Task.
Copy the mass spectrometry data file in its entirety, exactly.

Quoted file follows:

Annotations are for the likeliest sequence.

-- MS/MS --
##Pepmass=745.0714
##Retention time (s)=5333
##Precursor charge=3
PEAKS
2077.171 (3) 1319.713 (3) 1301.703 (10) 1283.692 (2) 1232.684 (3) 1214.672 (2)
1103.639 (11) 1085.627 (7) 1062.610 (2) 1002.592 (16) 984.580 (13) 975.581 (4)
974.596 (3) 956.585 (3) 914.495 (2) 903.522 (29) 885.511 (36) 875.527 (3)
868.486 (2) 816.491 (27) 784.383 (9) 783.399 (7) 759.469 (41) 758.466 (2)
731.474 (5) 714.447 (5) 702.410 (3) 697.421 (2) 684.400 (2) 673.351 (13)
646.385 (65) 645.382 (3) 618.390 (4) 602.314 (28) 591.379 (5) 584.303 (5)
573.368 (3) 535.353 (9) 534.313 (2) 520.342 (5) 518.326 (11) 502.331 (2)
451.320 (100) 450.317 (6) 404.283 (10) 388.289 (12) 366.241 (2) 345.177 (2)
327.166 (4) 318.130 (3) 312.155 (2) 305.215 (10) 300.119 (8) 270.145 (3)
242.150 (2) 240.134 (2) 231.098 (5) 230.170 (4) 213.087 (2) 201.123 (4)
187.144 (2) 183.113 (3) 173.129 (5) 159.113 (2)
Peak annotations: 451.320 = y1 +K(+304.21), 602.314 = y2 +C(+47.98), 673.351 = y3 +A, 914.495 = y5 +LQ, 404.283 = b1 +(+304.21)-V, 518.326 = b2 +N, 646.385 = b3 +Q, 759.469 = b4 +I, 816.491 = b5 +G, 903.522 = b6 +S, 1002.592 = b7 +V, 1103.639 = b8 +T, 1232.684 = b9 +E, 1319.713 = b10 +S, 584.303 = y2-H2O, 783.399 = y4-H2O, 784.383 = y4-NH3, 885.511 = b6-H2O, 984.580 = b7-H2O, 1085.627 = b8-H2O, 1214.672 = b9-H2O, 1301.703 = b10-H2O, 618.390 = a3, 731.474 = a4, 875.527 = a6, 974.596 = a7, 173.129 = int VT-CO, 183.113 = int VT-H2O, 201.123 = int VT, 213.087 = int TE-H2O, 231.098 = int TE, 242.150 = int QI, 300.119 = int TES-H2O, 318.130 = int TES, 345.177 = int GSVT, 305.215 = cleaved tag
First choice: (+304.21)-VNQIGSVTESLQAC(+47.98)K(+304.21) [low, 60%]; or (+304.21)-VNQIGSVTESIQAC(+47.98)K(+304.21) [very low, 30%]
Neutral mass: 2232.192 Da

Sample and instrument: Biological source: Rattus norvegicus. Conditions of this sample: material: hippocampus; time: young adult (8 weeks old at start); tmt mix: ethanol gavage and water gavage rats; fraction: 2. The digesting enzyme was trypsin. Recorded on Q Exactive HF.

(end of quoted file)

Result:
Annotations are for the likeliest sequence.

-- MS/MS --
##Pepmass=745.0714
##Retention time (s)=5333
##Precursor charge=3
PEAKS
2077.171 (3) 1319.713 (3) 1301.703 (10) 1283.692 (2) 1232.684 (3) 1214.672 (2)
1103.639 (11) 1085.627 (7) 1062.610 (2) 1002.592 (16) 984.580 (13) 975.581 (4)
974.596 (3) 956.585 (3) 914.495 (2) 903.522 (29) 885.511 (36) 875.527 (3)
868.486 (2) 816.491 (27) 784.383 (9) 783.399 (7) 759.469 (41) 758.466 (2)
731.474 (5) 714.447 (5) 702.410 (3) 697.421 (2) 684.400 (2) 673.351 (13)
646.385 (65) 645.382 (3) 618.390 (4) 602.314 (28) 591.379 (5) 584.303 (5)
573.368 (3) 535.353 (9) 534.313 (2) 520.342 (5) 518.326 (11) 502.331 (2)
451.320 (100) 450.317 (6) 404.283 (10) 388.289 (12) 366.241 (2) 345.177 (2)
327.166 (4) 318.130 (3) 312.155 (2) 305.215 (10) 300.119 (8) 270.145 (3)
242.150 (2) 240.134 (2) 231.098 (5) 230.170 (4) 213.087 (2) 201.123 (4)
187.144 (2) 183.113 (3) 173.129 (5) 159.113 (2)
Peak annotations: 451.320 = y1 +K(+304.21), 602.314 = y2 +C(+47.98), 673.351 = y3 +A, 914.495 = y5 +LQ, 404.283 = b1 +(+304.21)-V, 518.326 = b2 +N, 646.385 = b3 +Q, 759.469 = b4 +I, 816.491 = b5 +G, 903.522 = b6 +S, 1002.592 = b7 +V, 1103.639 = b8 +T, 1232.684 = b9 +E, 1319.713 = b10 +S, 584.303 = y2-H2O, 783.399 = y4-H2O, 784.383 = y4-NH3, 885.511 = b6-H2O, 984.580 = b7-H2O, 1085.627 = b8-H2O, 1214.672 = b9-H2O, 1301.703 = b10-H2O, 618.390 = a3, 731.474 = a4, 875.527 = a6, 974.596 = a7, 173.129 = int VT-CO, 183.113 = int VT-H2O, 201.123 = int VT, 213.087 = int TE-H2O, 231.098 = int TE, 242.150 = int QI, 300.119 = int TES-H2O, 318.130 = int TES, 345.177 = int GSVT, 305.215 = cleaved tag
First choice: (+304.21)-VNQIGSVTESLQAC(+47.98)K(+304.21) [low, 60%]; or (+304.21)-VNQIGSVTESIQAC(+47.98)K(+304.21) [very low, 30%]
Neutral mass: 2232.192 Da

Sample and instrument: Biological source: Rattus norvegicus. Conditions of this sample: material: hippocampus; time: young adult (8 weeks old at start); tmt mix: ethanol gavage and water gavage rats; fraction: 2. The digesting enzyme was trypsin. Recorded on Q Exactive HF.